- Kimoto-kei shubo: This is a traditional method of producing shubo that involves creating a mash by adding water, rice, and kobo, and then using a yamaoroshi to break up the clumps of rice. This method takes longer than sokujo-kei shubo but results in a more complex and flavorful sake.
- Yamahai shubo: This is a method of producing shubo that involves allowing the mash to undergo a natural fermentation process without adding lactic acid. This method results in an extremely strong and powerful sake with a rich aroma and acidity.
The Role of Shubo in Facilitating Saccharification
Shubo also plays a fundamental role in facilitating saccharification, the process by which the starch in the rice is converted into sugar. This is done by adding koji, a type of mold that breaks down the starch in the rice, to the shubo. The resulting liquid is then added to the mash, where the sugar is converted into alcohol.
The Importance of Maintaining the Shubo
Maintaining the shubo is essential for producing high-quality sake. Here are some of the things that need to be done to maintain the shubo:
- The shubo needs to be stirred regularly to prevent the growth of harmful bacteria and ensure that the microorganisms are growing uniformly.
- The temperature and humidity of the environment need to be carefully controlled to ensure that the microorganisms are growing at the optimal rate.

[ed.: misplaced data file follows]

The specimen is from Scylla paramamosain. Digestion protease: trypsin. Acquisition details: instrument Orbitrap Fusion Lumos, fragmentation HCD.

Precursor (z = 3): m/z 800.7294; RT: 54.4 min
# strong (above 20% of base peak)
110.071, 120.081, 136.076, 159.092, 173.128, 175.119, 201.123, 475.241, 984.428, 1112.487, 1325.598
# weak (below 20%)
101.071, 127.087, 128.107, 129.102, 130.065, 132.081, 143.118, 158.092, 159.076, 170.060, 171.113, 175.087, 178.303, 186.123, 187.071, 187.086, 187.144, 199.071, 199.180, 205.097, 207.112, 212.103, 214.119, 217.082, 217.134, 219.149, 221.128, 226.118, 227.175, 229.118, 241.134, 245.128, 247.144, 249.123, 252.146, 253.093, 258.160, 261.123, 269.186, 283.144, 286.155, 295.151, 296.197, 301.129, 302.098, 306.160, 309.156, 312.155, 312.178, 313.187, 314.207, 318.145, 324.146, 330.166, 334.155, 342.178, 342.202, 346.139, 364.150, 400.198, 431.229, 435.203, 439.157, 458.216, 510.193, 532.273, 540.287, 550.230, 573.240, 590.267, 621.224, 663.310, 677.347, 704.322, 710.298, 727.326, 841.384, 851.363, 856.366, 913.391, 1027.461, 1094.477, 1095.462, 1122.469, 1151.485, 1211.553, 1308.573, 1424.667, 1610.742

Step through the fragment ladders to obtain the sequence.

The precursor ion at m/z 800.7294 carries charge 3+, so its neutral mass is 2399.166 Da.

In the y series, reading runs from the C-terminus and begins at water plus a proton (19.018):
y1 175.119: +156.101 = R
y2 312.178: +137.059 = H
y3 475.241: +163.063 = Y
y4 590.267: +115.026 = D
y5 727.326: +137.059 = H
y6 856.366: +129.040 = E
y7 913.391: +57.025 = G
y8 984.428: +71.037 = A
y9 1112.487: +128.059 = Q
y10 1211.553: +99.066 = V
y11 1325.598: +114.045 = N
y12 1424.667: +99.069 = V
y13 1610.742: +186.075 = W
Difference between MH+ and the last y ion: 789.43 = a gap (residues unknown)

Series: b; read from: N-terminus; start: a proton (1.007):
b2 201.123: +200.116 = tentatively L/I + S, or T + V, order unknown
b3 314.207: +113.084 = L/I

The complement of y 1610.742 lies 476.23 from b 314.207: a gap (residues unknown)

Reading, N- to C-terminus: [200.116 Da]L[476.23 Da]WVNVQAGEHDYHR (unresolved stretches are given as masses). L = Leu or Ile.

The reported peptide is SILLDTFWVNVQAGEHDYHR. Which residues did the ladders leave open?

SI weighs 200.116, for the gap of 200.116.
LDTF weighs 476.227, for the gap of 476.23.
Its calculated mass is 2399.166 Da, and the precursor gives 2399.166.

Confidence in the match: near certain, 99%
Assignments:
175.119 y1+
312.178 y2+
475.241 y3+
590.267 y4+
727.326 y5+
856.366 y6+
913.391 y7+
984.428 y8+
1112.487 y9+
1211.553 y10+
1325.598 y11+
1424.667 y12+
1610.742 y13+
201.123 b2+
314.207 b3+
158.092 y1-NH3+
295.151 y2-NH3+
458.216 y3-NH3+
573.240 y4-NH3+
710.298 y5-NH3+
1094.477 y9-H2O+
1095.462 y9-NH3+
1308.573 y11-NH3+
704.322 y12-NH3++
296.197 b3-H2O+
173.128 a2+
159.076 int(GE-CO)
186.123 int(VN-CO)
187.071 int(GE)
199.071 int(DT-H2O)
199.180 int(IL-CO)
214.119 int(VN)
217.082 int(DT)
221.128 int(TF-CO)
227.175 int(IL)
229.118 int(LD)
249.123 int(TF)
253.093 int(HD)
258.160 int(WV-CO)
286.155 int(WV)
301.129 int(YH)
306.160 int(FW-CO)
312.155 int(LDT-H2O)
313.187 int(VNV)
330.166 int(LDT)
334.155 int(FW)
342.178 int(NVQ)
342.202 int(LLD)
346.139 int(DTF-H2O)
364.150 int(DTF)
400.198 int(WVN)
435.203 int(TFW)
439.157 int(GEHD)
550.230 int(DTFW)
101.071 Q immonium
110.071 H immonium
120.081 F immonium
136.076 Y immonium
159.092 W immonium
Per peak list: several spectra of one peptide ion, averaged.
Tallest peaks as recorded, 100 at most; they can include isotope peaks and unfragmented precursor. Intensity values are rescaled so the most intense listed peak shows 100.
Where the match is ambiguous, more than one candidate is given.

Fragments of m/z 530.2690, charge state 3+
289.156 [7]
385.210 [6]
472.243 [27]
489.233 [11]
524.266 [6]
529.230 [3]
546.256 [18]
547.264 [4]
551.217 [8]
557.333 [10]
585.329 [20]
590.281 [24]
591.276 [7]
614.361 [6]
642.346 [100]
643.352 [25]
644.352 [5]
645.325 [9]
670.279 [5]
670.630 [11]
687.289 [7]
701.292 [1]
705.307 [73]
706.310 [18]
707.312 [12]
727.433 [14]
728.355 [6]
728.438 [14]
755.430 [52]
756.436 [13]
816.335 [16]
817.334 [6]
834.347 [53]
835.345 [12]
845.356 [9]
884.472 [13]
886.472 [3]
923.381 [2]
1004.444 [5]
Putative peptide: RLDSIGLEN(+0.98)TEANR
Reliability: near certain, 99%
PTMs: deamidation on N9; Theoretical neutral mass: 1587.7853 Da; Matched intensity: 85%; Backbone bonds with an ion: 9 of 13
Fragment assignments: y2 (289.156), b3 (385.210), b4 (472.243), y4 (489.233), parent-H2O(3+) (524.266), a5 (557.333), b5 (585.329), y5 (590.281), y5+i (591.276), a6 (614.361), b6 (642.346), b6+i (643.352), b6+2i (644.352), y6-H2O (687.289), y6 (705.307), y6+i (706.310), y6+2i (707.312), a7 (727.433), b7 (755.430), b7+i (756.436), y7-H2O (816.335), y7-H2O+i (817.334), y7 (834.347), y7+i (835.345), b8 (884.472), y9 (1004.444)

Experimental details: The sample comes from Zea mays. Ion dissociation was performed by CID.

- The shubo needs to be protected from contamination by other microorganisms that could spoil the taste and quality of the final product.
The Differences Between Shubo and Yeast
While yeast is an essential ingredient in sake production, it is not the same as shubo. Here are some of the differences between the two:
- Shubo is a mixture of yeast, lactic acid bacteria, and other microorganisms, while yeast is a single type of microorganism.
- Shubo is used to create an environment that is ideal for the growth of microorganisms, while yeast is added directly to the mash to convert sugar into alcohol.
- Shubo plays a critical role in creating the unique taste, aroma, and acidity of sake, while yeast primarily contributes to the alcohol content.
The Importance of Shubo in Sake Making
The microorganisms in shubo play a fundamental role in facilitating the growth of yeast and creating the ideal environment for it to thrive. The lactic acid bacteria help to increase the acidity of the mixture, which helps to prevent the growth of unwanted bacteria. The yeast turns the sugars in the rice into alcohol, and the resulting liquid is used to create sake.
The Importance of Time in Shubo Production
The shubo stage takes approximately two weeks to complete, and during this time, the mixture needs to be carefully monitored and maintained. The longer the shubo is allowed to ferment, the more uniform the resulting liquid will be.
The Resulting Taste and Aroma of Sake
The taste and aroma of sake are directly influenced by the shubo. The acidity of the mixture helps to bring out the delicate flavors of the rice, while the yeast creates the alcohol content and aroma. The type of shubo used can also result in different flavor profiles, depending on the method of production and the microorganisms used.
Shubo: The Cornerstone of Sake Making